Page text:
Even if ambiguous cases are infrequent, when they do occur, they are likely to be very surprising to users who don't understand the intricacies of what would be a relatively obscure typing rule.


Except T... IS an Array...after it's compiled. There's even an argument that it's more correct to convert T... to Array<T>. #BikeShedding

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Maybe it's just me, but I don't really see this as an implicit conversion issue. T... isn't a regular type -- you can only use it as a function parameter, and once you start using the parameter you actually have a [T]. For that reason I see it as a special-case alternate spelling of [T] (in fact, if we were to redesign the feature from scratch I would want to spell the parameter's type as something like @variadic [T]). From that viewpoint, it feels very natural to be able to pass in an unadorned array into that parameter.


I think the better analogy is between T! and T?.

In þe olde days, T! was its own type. Then it became an alias for T? with certain compile-time behavior.

Currently, T... is distinct from [T], but in the grand future it can simply be an alias…with some way to disambiguate in the case of Any... and friends.

I don’t understand why functions with variadic parameters can’t have a function that takes an array in place synthesized. What’s the issue with that approach? Doesn’t that just basically automate and eliminate the duplication of effort people have been doing already?


This…actually seems like it could work really well. Even in the Any case, we already have the ability to disambiguate.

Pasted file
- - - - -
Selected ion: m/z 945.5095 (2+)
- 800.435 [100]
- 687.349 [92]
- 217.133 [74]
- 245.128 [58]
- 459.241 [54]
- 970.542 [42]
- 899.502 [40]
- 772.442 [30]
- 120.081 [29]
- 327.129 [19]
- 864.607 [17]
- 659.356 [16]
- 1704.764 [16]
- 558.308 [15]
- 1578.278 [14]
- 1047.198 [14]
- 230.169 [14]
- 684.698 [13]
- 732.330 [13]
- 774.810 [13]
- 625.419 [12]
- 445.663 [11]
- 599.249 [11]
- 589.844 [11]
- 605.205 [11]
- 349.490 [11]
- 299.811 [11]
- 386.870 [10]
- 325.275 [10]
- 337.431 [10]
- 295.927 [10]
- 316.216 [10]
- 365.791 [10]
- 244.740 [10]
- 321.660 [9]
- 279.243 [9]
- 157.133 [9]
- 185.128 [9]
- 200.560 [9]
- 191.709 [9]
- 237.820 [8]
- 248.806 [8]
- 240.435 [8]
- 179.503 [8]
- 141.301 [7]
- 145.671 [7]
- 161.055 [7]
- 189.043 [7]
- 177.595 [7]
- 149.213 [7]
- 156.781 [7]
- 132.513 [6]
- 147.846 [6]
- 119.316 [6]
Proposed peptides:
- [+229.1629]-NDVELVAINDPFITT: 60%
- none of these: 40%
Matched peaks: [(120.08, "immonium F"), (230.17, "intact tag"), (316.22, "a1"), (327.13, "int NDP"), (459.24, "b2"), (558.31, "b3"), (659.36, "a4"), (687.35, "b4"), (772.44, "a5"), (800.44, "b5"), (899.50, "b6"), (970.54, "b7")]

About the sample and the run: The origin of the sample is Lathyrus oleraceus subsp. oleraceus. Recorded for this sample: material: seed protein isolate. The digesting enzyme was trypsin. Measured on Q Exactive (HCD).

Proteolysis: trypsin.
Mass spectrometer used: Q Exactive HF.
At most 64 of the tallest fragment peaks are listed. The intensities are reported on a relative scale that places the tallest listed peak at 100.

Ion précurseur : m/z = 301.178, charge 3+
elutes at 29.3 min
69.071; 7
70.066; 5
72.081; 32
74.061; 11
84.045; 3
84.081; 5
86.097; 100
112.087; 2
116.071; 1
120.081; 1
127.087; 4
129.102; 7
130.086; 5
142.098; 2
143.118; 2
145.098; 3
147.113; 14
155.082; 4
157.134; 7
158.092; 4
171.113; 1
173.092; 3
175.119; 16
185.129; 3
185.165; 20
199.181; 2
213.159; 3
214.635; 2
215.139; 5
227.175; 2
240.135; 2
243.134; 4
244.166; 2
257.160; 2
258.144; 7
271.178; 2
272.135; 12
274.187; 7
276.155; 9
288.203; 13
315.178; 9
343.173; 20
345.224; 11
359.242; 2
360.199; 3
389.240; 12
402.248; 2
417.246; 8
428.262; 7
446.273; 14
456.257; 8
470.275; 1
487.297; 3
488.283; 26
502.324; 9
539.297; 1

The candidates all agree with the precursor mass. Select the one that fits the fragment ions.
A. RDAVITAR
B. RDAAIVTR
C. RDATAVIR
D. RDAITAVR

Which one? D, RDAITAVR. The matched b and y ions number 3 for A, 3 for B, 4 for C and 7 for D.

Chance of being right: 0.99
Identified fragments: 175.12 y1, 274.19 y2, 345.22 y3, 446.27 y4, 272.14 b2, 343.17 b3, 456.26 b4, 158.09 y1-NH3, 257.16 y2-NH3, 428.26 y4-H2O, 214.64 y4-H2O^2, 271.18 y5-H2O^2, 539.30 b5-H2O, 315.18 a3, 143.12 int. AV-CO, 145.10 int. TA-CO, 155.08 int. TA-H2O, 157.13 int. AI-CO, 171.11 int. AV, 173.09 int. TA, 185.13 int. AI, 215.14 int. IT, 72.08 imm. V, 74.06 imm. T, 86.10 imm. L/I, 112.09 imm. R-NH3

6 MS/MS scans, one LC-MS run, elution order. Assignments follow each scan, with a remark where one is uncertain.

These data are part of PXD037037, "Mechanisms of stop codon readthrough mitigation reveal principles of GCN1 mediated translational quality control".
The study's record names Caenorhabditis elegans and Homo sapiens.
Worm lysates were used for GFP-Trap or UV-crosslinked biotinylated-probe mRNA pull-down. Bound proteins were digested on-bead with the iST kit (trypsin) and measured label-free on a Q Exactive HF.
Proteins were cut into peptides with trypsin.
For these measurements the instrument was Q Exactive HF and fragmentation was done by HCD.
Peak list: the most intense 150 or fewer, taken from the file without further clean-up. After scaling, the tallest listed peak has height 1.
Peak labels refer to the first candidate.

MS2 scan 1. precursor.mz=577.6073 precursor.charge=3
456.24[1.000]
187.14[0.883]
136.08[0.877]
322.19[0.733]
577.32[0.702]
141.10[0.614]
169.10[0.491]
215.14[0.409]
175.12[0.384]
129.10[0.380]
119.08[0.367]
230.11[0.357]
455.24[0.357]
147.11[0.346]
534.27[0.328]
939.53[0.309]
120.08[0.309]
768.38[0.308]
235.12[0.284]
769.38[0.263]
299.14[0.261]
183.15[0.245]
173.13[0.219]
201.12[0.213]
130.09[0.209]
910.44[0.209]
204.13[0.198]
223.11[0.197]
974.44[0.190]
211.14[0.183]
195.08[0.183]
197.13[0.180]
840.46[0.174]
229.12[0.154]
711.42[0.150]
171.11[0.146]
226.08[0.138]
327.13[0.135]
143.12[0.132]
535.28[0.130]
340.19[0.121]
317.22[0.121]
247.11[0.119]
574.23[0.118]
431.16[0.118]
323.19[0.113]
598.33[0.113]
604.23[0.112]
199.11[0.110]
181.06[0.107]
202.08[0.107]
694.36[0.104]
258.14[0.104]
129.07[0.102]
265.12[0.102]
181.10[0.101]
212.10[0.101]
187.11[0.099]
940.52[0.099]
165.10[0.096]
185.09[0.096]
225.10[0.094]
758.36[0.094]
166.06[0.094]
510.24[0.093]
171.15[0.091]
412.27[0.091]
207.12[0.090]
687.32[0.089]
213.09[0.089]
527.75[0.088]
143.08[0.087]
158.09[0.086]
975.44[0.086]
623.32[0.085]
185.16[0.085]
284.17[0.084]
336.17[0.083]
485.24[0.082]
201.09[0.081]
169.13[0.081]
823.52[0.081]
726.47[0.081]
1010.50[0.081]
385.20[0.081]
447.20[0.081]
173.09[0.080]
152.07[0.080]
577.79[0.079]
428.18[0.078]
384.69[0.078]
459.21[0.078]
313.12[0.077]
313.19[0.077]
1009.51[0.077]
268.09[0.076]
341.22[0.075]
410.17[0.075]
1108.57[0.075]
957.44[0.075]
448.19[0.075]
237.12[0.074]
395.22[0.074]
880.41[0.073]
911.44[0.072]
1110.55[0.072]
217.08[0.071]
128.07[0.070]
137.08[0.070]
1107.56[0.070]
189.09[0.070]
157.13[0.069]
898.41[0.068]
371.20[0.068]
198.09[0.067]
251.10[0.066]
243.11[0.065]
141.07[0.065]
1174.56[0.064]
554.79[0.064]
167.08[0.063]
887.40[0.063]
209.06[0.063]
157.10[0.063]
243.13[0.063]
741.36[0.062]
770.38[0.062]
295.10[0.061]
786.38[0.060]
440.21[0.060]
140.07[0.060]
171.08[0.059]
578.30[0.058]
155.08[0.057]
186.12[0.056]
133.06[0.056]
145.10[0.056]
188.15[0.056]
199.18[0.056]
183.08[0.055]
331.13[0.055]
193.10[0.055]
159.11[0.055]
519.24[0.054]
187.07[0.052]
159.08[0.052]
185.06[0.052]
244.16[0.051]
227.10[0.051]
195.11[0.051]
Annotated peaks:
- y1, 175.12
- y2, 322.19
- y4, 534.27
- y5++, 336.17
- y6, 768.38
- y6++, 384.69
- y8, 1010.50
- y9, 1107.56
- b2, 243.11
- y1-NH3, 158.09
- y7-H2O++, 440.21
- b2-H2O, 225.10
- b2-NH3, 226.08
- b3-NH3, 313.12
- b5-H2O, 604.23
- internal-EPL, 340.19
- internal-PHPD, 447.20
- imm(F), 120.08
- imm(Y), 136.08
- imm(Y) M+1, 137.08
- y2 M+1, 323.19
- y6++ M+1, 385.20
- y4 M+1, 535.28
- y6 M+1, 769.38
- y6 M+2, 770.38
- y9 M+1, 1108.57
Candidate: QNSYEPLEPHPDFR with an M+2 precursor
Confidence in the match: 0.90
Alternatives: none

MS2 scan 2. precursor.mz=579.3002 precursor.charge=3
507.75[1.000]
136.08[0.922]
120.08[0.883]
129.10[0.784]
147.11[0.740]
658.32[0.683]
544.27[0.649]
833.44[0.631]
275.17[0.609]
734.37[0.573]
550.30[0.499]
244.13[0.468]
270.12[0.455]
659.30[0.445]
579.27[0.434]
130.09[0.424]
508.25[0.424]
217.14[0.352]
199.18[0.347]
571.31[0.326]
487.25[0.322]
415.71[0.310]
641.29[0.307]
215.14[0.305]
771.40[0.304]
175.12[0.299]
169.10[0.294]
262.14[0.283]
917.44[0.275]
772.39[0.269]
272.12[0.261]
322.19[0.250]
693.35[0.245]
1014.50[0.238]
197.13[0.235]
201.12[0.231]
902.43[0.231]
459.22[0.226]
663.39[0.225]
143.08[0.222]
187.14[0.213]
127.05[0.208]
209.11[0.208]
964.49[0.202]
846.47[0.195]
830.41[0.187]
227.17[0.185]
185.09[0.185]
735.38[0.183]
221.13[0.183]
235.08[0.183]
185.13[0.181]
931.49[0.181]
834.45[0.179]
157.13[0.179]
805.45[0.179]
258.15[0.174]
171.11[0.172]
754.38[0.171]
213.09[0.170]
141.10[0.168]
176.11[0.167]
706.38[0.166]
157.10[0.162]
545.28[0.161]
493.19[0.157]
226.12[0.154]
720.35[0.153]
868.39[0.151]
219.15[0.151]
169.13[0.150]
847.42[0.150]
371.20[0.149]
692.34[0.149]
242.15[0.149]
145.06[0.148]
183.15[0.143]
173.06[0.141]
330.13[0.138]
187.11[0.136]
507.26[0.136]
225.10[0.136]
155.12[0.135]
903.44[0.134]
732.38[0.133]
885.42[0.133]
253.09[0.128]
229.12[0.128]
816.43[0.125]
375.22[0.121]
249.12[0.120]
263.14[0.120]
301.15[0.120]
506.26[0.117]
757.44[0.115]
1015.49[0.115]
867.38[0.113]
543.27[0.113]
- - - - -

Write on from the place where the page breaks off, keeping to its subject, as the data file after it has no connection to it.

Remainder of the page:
Although, there are some slight oddities:

func foo(_ x: Any...) {

func foo(_ x: [Any]) {

let x: [Any] = [1]

foo([1])              // variadic
foo([1] as Any)       // variadic
foo([1] as [Any])     // array

foo(x)                // array
foo(x as Any)         // variadic
foo(x as [Any])       // array

Synthesizing an overload would only work if the module the variadic function is in was built with a version of the compiler supporting the feature. Now that we have ABI stability, the standard library and other frameworks have shipped or soon will ship Variadic Functions without synthesized overloads.

Additionally, synthesized overloads wouldn't be able to support closures with varargs. Introducing many new overloads is likely to have a noticeable impact on compile times as well.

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I think this is somewhat overstated. This already has a defined behaviour, so accomplishing this without breaking source compatibility just means matching that behaviour. Confusion could be handled with targeted warnings, as it is in similar cases (e.g. using an optional in a string interpolation). Variadics are really supposed to be a convenience feature to give users a nicer call site, so I don't find #variadic(…) or as T... to be a great solution here. If you expect users of your API to be regularly using both forms then you're still going to want to provide both overloads. And it still leaves holes in the system, e.g. I don't think it solves problems like this:

func f(_ x: Int...) { … }
func g(_ f: ([Int]) -> ()) { … }
g(f) // error: cannot convert value of type '(Int...) -> ()' to expected argument type '([Int]) -> ()'

without writing a bunch of awkward adapter functions to shuffle the types around.

If this is really the best we can do then it is okay, I guess, because it provides an escape hatch for something that isn't really possible at the moment. But “escape hatch” is the right analogy for it, because it's not going to be pretty and it should only be used in the case of an emergency. Treating variadics solely as syntactic sugar for arrays and making this all work implicitly would be much nicer to use and save library authors from writing forwarding overloads. I'm not yet convinced that this is impossible due to source compatibility, ABI stability or type checking performance requirements. Is it?


The enhanced variadics I pitched sidestep source compatibility issues. I think that is the most viable path to avoiding forwarding overloads.